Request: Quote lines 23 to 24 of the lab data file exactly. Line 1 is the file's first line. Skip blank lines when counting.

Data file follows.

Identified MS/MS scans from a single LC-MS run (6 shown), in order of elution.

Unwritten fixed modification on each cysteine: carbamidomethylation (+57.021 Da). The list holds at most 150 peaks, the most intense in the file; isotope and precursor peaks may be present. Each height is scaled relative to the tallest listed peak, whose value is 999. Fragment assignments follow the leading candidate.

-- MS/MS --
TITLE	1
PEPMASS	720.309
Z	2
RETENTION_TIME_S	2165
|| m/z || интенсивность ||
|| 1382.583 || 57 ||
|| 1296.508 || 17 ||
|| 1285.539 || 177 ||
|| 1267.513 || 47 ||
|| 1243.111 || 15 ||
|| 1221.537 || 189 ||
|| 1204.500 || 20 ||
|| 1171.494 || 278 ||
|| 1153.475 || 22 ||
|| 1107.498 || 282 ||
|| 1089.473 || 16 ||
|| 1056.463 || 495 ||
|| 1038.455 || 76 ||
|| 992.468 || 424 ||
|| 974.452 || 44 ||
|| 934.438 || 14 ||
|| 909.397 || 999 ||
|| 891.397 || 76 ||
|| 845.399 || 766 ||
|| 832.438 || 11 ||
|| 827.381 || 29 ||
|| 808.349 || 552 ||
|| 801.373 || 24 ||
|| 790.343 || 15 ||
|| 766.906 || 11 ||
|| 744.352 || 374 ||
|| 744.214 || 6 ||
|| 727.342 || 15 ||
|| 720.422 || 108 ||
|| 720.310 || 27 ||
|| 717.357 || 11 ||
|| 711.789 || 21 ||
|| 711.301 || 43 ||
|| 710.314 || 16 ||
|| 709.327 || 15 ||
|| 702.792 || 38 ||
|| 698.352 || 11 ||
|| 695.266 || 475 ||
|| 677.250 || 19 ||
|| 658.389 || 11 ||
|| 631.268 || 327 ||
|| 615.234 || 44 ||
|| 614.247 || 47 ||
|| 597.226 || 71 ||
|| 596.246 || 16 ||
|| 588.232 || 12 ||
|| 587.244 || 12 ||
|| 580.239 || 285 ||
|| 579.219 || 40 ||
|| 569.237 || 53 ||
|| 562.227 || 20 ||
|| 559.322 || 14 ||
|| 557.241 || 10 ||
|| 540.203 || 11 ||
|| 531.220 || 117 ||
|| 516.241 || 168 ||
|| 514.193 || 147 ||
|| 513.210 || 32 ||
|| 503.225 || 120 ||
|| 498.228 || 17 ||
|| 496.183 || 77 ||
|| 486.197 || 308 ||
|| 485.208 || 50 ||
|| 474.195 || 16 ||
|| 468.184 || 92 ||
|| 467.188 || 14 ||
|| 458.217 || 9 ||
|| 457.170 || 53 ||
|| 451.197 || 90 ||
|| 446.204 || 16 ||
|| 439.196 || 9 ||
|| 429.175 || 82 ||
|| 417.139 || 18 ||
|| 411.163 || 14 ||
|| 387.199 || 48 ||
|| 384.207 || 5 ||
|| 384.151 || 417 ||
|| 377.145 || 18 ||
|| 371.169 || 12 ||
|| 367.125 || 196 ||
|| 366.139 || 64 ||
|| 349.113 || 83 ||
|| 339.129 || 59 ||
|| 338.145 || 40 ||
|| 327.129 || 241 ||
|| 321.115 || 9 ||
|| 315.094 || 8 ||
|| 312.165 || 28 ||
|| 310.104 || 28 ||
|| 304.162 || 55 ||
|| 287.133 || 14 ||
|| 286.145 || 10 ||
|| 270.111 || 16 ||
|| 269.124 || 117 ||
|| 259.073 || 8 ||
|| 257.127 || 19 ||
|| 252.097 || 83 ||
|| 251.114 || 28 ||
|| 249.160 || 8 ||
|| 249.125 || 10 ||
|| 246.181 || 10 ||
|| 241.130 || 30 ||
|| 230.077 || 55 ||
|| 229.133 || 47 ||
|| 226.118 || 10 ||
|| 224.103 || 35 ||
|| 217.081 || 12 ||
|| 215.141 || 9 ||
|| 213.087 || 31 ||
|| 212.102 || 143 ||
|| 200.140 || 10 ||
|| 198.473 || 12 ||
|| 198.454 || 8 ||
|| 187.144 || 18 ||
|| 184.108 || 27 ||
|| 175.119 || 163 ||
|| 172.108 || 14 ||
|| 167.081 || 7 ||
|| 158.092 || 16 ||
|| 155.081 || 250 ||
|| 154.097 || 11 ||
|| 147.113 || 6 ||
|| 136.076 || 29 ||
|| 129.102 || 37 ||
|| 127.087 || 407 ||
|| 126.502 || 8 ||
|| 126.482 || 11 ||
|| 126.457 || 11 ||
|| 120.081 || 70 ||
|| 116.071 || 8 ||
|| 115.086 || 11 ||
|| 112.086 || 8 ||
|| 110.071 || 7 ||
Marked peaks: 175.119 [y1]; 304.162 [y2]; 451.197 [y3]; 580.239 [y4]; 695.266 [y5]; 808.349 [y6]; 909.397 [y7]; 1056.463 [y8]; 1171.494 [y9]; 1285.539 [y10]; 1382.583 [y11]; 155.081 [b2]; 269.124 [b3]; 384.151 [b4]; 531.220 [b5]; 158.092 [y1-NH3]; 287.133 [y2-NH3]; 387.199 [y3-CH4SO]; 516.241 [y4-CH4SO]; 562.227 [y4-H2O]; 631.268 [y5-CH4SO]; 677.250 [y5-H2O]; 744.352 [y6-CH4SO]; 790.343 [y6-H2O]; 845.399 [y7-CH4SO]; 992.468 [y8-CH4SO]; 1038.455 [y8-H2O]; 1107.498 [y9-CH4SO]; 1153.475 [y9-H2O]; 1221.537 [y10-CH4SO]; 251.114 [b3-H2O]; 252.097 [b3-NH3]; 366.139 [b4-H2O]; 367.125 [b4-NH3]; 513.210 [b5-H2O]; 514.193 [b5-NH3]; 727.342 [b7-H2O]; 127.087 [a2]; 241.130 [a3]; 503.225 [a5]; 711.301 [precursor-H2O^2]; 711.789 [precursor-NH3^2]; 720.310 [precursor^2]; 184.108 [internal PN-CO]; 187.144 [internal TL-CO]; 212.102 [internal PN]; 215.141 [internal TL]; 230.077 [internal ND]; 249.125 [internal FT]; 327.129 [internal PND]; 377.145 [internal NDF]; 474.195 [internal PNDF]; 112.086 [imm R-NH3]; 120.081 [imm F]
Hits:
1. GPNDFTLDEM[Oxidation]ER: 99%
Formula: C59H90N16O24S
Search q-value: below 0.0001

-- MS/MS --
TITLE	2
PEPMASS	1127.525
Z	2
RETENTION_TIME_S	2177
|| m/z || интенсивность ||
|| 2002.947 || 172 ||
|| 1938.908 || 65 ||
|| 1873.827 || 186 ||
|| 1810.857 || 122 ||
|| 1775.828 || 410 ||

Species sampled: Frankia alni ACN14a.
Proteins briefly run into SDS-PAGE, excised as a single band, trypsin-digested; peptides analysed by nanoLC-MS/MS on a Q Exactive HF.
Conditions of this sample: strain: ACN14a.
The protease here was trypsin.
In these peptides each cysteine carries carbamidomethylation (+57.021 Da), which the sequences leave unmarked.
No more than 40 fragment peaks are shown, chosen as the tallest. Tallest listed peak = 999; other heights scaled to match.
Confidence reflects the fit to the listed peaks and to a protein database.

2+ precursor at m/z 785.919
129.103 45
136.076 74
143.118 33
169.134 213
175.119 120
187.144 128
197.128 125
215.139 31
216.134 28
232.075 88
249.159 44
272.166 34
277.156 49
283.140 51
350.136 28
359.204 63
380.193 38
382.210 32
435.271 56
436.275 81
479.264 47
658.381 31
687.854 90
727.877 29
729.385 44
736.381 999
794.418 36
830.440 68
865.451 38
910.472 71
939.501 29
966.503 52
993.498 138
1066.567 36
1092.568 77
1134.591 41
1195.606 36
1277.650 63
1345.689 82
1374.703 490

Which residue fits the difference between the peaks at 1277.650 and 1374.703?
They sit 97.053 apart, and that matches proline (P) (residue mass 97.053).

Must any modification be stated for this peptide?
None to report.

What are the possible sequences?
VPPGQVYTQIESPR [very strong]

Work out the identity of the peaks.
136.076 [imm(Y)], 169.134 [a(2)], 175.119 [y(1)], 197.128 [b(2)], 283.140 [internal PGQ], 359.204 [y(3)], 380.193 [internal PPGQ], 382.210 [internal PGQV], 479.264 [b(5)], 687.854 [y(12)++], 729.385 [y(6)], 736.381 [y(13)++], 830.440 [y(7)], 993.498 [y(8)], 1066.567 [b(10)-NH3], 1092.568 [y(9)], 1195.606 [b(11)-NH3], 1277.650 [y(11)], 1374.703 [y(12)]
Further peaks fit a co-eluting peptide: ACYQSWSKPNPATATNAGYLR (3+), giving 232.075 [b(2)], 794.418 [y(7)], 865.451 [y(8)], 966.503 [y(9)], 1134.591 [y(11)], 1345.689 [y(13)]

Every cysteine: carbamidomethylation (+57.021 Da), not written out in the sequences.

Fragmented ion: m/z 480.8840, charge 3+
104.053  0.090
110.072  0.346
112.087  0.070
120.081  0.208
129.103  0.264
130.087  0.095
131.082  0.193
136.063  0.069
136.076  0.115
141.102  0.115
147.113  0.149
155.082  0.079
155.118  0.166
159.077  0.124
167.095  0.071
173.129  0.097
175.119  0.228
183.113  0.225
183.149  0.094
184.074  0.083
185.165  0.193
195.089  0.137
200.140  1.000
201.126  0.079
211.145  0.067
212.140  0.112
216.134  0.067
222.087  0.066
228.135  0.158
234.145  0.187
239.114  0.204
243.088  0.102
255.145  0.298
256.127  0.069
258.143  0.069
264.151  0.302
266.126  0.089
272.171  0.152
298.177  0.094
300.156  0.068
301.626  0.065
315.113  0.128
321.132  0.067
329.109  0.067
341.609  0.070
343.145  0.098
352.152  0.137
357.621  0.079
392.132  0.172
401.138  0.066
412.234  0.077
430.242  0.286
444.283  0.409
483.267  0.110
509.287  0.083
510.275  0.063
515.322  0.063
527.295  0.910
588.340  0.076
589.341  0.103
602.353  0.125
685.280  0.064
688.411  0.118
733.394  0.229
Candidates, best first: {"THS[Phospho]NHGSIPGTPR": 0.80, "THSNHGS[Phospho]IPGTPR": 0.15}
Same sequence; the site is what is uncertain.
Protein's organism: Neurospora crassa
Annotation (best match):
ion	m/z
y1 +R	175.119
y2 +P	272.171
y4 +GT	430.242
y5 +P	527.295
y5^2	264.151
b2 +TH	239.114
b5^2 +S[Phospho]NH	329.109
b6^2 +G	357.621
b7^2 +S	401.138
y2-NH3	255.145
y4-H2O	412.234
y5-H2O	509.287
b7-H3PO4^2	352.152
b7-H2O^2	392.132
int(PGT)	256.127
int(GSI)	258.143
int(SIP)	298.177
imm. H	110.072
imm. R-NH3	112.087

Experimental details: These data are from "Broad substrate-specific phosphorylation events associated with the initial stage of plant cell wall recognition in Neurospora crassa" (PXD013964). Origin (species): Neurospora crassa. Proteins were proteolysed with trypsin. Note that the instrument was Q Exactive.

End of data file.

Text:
|| 974.452 || 44 ||
|| 934.438 || 14 ||